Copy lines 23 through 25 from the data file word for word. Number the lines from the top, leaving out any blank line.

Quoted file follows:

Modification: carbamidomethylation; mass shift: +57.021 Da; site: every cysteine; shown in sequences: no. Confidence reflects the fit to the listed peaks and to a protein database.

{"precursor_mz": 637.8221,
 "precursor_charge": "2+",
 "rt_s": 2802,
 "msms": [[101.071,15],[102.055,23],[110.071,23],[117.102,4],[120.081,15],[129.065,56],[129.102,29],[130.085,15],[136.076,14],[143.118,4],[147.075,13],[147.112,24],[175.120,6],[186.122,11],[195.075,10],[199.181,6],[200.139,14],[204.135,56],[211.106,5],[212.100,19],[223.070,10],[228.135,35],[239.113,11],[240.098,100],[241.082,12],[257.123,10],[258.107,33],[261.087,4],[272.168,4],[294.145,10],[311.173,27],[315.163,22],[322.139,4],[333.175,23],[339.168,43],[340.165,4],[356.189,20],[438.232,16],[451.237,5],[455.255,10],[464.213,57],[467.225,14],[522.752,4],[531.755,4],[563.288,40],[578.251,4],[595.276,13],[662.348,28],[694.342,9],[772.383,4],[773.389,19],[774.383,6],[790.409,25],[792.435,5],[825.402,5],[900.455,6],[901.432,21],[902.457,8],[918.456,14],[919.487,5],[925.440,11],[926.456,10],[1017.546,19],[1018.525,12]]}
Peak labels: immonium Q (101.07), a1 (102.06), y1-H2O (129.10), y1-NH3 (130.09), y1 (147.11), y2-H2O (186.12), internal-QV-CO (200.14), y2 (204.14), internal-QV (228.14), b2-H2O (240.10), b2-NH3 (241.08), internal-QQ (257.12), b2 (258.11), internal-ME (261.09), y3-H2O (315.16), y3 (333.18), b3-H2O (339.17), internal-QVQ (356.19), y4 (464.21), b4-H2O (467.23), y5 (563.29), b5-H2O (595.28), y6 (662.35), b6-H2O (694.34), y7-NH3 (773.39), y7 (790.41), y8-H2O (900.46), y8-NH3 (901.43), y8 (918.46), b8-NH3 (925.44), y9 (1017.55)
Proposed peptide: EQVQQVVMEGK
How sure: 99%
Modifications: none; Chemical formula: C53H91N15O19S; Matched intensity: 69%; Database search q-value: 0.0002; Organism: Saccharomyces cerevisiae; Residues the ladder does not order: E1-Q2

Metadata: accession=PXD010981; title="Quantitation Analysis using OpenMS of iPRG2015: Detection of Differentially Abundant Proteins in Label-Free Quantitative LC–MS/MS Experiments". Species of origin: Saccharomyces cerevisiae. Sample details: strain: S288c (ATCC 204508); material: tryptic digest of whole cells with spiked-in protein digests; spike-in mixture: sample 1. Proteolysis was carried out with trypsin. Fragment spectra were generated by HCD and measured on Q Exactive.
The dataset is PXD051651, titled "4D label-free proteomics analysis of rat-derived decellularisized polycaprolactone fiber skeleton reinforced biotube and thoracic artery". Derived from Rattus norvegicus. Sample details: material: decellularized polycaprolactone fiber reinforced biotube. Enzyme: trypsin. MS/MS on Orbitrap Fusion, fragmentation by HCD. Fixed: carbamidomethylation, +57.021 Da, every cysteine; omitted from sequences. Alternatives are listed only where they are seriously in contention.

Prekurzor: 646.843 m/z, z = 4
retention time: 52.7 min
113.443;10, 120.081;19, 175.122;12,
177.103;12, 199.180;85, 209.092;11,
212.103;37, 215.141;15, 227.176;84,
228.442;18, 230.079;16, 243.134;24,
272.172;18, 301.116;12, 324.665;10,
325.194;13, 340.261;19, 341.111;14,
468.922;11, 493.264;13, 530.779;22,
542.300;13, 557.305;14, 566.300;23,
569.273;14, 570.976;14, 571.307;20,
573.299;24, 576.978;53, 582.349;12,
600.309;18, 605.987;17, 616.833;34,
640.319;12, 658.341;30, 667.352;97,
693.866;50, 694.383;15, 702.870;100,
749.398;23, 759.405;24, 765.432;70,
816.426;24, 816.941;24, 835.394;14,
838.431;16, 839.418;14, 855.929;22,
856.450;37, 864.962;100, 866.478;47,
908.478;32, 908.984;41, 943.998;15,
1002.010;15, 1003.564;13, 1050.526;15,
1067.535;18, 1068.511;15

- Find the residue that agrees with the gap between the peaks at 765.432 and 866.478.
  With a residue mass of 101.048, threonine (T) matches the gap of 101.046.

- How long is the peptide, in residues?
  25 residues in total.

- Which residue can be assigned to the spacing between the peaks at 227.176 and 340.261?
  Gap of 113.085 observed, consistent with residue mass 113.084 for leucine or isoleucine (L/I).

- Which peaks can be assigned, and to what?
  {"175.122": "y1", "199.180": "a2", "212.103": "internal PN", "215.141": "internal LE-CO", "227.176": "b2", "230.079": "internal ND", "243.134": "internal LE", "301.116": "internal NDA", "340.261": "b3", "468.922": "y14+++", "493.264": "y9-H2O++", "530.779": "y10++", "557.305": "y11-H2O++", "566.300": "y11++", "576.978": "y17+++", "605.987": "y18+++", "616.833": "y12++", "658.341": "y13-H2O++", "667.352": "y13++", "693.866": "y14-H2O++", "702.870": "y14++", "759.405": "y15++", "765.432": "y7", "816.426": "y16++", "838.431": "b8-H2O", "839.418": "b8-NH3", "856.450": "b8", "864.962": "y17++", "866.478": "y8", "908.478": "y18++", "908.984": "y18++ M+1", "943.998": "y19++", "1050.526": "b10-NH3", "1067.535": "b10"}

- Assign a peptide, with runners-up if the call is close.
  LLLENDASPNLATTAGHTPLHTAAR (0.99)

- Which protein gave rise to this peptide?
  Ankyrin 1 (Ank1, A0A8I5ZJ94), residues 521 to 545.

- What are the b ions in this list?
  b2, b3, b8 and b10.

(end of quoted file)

573.299;24, 576.978;53, 582.349;12,
600.309;18, 605.987;17, 616.833;34,
640.319;12, 658.341;30, 667.352;97,